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A key task in the elicitation of expert knowledge is to construct a specific elicited distribution from the finite, and usually small, number of statements that the have been elicited from the expert. These statements typically specify some quantiles of the distribution, perhaps the mode and sometimes the mean or other moments. Such statements are not enough to identify the expert’s probability distribution uniquely, and the usual approach is to fit some member of a convenient parametric family. There are two clear deficiencies in this solution. First, the expert’s beliefs are forced to fit the parametric family. Second, no account is then taken of the many other possible distributions that might have fitted the elicited statements equally well. We present an approach which tackles both of these deficiencies. Our model is nonparametric, allowing the expert’s distribution to take any continuous form. It also quantifies the uncertainty in the resulting elicited distribution. Formally, the expert’s density function is treated as an unknown function, about which we make inference. The result is a posterior distribution for the expert’s density function. The posterior mean serves as a ‘best fit ’ elicited distribution, while 1 the variance around this fit expresses the uncertainty in the elicitation. When data become available, uncertainty about the expert’s posterior distribution induced by the uncertainty in their prior distribution can then be described. We also briefly consider the issue of the imprecision in any elicited probability judgment, and suggest a modification of our model to account for this.
On a Global Sensitivity Measure for Bayesian Inference
"... We define a global sensitivity measure that is useful in assessing sensitivity to deviations from a specified prior. We argue that this measure has a common interpretation irrespective of the context of the problem, or the unit of measurements, and is therefore easy to interpret. We also study the a ..."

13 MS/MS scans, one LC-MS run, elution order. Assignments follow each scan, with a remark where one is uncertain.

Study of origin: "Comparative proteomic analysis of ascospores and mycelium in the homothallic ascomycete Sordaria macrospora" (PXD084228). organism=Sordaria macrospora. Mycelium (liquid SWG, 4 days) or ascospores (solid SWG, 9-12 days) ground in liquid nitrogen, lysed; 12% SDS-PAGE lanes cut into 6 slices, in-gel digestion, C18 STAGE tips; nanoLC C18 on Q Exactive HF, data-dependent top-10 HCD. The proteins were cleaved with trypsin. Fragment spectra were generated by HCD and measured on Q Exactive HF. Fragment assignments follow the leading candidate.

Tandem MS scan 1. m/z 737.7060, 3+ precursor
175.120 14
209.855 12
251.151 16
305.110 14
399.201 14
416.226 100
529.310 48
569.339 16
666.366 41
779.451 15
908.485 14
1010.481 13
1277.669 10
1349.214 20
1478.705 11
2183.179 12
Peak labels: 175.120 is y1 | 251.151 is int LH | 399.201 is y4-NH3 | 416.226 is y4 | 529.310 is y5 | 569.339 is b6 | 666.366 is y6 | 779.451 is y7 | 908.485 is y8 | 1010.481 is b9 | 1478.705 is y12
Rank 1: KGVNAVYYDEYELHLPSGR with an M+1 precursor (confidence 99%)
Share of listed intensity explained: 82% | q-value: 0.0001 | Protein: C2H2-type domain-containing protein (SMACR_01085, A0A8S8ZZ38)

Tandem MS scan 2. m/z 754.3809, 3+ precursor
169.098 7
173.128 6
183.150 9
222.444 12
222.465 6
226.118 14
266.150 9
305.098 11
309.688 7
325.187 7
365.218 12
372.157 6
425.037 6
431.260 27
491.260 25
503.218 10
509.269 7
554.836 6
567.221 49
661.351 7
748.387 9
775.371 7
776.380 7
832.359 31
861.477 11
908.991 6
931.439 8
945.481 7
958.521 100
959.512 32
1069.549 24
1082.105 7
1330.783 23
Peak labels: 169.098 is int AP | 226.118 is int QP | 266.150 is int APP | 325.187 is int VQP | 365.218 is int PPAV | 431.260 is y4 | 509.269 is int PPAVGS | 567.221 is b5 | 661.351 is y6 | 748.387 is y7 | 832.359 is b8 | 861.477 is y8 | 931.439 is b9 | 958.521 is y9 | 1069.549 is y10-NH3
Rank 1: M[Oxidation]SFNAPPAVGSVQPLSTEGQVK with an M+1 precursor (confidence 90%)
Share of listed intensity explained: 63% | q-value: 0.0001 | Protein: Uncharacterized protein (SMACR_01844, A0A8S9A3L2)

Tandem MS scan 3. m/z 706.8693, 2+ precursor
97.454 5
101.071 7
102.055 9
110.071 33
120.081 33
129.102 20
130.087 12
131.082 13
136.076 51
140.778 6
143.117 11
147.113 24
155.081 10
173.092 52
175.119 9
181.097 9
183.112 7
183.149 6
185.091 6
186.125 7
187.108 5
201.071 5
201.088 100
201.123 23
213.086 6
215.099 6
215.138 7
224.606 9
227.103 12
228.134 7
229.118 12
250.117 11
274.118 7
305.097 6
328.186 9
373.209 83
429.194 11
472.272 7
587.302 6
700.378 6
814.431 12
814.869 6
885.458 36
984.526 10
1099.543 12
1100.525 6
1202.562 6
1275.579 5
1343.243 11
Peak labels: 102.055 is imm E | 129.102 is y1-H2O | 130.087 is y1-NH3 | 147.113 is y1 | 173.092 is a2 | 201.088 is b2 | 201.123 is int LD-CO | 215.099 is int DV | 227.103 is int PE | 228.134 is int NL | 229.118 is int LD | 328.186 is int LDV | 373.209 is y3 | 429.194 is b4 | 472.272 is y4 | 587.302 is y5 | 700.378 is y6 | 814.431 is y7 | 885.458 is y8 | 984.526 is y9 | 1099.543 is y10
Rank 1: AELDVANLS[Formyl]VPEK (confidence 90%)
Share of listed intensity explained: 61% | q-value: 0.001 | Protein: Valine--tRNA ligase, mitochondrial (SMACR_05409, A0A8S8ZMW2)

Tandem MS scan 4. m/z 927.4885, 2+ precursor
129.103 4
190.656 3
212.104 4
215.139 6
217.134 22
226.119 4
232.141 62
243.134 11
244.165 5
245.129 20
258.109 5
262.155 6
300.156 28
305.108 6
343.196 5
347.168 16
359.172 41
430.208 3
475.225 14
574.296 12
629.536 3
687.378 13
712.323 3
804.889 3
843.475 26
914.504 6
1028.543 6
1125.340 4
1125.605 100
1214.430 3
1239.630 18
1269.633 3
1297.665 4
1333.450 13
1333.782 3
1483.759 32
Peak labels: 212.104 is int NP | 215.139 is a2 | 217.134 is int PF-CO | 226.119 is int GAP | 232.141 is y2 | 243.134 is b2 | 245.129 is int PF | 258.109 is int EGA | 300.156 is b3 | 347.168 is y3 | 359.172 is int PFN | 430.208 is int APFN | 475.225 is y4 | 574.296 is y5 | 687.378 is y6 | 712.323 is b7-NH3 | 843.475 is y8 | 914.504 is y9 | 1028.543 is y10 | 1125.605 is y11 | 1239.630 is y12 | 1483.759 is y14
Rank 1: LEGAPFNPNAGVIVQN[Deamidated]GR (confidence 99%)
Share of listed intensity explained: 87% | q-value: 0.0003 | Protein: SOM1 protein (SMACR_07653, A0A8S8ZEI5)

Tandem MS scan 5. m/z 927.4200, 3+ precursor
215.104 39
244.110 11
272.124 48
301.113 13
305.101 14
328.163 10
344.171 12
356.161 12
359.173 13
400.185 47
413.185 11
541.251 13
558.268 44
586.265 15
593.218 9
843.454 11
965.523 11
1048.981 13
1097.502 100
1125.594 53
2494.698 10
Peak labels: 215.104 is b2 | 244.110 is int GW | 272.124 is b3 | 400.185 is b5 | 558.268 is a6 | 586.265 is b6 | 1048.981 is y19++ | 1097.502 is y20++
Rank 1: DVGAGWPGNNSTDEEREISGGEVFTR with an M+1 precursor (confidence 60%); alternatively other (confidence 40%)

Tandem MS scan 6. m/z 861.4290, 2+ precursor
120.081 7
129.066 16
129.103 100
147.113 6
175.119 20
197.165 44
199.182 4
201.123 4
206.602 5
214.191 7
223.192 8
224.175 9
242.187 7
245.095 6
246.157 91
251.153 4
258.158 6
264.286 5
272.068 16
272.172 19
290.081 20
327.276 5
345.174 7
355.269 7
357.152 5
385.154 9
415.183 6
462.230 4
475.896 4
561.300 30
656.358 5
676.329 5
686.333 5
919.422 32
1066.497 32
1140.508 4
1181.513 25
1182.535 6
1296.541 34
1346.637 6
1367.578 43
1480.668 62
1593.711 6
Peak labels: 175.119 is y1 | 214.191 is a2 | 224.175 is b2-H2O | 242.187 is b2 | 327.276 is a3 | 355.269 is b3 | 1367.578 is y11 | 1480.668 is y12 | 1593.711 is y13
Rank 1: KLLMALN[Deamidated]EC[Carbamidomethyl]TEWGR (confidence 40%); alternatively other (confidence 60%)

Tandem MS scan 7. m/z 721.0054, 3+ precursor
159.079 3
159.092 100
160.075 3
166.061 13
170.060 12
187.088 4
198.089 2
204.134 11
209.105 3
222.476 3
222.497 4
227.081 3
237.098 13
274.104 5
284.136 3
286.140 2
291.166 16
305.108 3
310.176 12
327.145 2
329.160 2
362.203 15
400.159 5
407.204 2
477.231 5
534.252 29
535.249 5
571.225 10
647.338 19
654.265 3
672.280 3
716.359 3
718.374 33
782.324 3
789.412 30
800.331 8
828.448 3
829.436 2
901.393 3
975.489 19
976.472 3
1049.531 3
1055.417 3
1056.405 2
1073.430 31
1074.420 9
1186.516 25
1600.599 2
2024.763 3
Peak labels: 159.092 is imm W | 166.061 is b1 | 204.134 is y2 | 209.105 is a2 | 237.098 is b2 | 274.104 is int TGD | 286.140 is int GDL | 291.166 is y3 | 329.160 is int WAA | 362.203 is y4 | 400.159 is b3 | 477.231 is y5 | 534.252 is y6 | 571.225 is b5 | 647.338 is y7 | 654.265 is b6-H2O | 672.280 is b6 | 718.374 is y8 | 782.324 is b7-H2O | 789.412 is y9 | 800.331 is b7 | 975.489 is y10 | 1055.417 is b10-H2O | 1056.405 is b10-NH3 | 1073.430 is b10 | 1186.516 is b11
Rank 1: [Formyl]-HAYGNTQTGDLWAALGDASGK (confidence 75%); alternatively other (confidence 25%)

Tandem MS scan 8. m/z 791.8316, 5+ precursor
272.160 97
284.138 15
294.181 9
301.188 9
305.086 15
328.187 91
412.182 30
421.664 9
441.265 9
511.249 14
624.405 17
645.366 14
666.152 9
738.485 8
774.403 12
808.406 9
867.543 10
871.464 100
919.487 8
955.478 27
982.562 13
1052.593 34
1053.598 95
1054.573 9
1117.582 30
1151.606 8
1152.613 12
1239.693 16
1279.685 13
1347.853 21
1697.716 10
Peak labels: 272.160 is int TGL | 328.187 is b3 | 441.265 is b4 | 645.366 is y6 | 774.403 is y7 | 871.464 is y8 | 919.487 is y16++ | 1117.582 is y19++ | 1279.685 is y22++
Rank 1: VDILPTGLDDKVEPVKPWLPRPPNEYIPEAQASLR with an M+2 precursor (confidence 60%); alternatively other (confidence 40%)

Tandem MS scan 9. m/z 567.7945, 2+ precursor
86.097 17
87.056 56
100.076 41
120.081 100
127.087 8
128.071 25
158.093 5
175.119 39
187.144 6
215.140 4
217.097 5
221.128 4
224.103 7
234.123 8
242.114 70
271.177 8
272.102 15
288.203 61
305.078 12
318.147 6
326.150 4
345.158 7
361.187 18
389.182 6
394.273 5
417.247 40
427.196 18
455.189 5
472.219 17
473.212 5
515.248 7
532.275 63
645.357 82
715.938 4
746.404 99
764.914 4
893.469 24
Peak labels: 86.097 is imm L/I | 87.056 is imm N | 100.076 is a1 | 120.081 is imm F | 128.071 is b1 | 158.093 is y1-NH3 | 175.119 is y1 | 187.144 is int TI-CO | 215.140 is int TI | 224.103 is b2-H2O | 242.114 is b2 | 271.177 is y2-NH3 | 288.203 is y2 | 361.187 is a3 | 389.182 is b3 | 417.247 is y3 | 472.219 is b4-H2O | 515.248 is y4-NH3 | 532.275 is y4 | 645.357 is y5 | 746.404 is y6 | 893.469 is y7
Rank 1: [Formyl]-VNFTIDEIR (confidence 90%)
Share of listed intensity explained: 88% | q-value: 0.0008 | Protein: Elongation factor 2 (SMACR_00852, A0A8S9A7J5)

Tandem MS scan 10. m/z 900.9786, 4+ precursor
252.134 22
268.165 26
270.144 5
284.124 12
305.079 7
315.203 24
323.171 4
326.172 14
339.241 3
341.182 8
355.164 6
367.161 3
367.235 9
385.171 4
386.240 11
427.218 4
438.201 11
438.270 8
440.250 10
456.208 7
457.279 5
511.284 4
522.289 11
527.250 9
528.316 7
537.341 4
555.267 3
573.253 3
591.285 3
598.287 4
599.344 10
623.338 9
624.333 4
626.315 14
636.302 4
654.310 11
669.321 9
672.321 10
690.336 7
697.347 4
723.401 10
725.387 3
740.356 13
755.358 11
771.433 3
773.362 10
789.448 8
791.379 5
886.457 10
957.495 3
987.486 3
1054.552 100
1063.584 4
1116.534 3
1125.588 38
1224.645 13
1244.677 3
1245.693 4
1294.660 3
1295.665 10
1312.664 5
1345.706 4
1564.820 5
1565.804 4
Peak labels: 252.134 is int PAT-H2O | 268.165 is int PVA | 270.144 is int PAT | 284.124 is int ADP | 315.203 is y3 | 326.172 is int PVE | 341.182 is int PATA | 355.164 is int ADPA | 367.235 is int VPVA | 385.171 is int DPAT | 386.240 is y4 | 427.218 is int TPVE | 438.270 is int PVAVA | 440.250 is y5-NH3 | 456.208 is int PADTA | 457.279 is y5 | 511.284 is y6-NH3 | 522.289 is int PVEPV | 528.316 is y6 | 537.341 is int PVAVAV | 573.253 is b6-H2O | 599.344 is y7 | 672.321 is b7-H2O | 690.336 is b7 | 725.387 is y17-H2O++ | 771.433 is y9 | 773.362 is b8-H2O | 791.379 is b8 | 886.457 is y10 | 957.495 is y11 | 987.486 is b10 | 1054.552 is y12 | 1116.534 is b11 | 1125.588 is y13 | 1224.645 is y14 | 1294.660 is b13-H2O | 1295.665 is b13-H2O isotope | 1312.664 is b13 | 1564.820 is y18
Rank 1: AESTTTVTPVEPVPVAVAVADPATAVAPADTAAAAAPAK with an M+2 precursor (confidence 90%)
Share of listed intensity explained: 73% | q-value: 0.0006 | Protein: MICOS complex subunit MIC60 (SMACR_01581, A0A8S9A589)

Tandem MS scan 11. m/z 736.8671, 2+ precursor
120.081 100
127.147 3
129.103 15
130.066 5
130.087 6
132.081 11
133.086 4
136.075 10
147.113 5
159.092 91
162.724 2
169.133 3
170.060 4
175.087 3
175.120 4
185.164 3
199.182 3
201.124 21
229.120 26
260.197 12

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Cited by 1 (0 self)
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We define a global sensitivity measure that is useful in assessing sensitivity to deviations from a specified prior. We argue that this measure has a common interpretation irrespective of the context of the problem, or the unit of measurements, and is therefore easy to interpret. We also study the asymptotic behavior of this global sensitivity measure. We find that it does not always converge to 0 as the sample size goes to infinity. We also show that, under certain conditions, this measure does go to 0 as the sample size goes to infinity. Thus, unlike the usual global sensitivity measure range, this measure behaves asymptotically like the usual local sensitivity measure. 1 AMS 1991 subject classifications. Primary 62F35; secondary 62C10 Key words and phrases. Bayesian robustness, global sensitivity, asymptotics. 1 1 Introduction In a Bayesian analysis involving a subjectively elicited prior, one is usually concerned with sensitivity to deviations from the specified prior, 0 . In ...
Elicitation
, 2004
"... Elicitation is a key task for subjectivist Bayesians. While skeptics hold that it cannot (or perhaps should not) be done, in practice it brings statisticians closer to their clients and subjectmatterexpert colleagues. This paper reviews the stateoftheart, reflecting both the experience of statis ..."
Abstract
 Add to MetaCart
Elicitation is a key task for subjectivist Bayesians. While skeptics hold that it cannot (or perhaps should not) be done, in practice it brings statisticians closer to their clients and subjectmatterexpert colleagues. This paper reviews the stateoftheart, reflecting both the experience of statisticians and the fruits of a long line of psychological research into how people represent uncertain information cognitively, and how they respond to questions about that information. In a discussion of the elicitation process, the first issue to address is what it means for an elicitation to be successful, i.e. what criteria should be employed? Our answer is that a successful elicitation faithfully represents the opinion of the person being elicited. It is not necessarily “true ” in some objectivistic sense, and cannot be judged that way. We see elicitation as simply part of the process of statistical modeling. Indeed in a hierarchical model it is ambiguous at which point the likelihood ends and the prior begins. Thus the same kinds of judgment that inform statistical modeling in general also inform elicitation of prior distributions.